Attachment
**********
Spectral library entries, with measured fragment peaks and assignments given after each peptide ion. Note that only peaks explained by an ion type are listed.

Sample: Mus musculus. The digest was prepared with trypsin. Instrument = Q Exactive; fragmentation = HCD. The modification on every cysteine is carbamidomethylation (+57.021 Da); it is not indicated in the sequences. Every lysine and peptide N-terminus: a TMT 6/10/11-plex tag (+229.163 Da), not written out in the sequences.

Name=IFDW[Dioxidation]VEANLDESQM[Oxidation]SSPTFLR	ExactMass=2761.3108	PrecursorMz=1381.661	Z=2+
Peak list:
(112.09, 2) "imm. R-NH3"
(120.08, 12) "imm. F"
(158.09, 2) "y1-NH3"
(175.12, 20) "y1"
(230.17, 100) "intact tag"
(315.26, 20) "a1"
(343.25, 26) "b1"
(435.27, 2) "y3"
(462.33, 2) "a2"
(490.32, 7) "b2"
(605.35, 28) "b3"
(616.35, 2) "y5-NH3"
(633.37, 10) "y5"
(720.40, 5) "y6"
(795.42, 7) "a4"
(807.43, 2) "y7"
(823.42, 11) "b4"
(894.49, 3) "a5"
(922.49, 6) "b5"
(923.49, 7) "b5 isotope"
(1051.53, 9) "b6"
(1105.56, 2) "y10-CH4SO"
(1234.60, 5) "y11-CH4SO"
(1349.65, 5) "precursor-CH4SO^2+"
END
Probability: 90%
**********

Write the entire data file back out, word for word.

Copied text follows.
Spectral library entries, with measured fragment peaks and assignments given after each peptide ion. Note that only peaks explained by an ion type are listed.

Sample: Mus musculus. The digest was prepared with trypsin. Instrument = Q Exactive; fragmentation = HCD. The modification on every cysteine is carbamidomethylation (+57.021 Da); it is not indicated in the sequences. Every lysine and peptide N-terminus: a TMT 6/10/11-plex tag (+229.163 Da), not written out in the sequences.

Name=IFDW[Dioxidation]VEANLDESQM[Oxidation]SSPTFLR	ExactMass=2761.3108	PrecursorMz=1381.661	Z=2+
Peak list:
(112.09, 2) "imm. R-NH3"
(120.08, 12) "imm. F"
(158.09, 2) "y1-NH3"
(175.12, 20) "y1"
(230.17, 100) "intact tag"
(315.26, 20) "a1"
(343.25, 26) "b1"
(435.27, 2) "y3"
(462.33, 2) "a2"
(490.32, 7) "b2"
(605.35, 28) "b3"
(616.35, 2) "y5-NH3"
(633.37, 10) "y5"
(720.40, 5) "y6"
(795.42, 7) "a4"
(807.43, 2) "y7"
(823.42, 11) "b4"
(894.49, 3) "a5"
(922.49, 6) "b5"
(923.49, 7) "b5 isotope"
(1051.53, 9) "b6"
(1105.56, 2) "y10-CH4SO"
(1234.60, 5) "y11-CH4SO"
(1349.65, 5) "precursor-CH4SO^2+"
END
Probability: 90%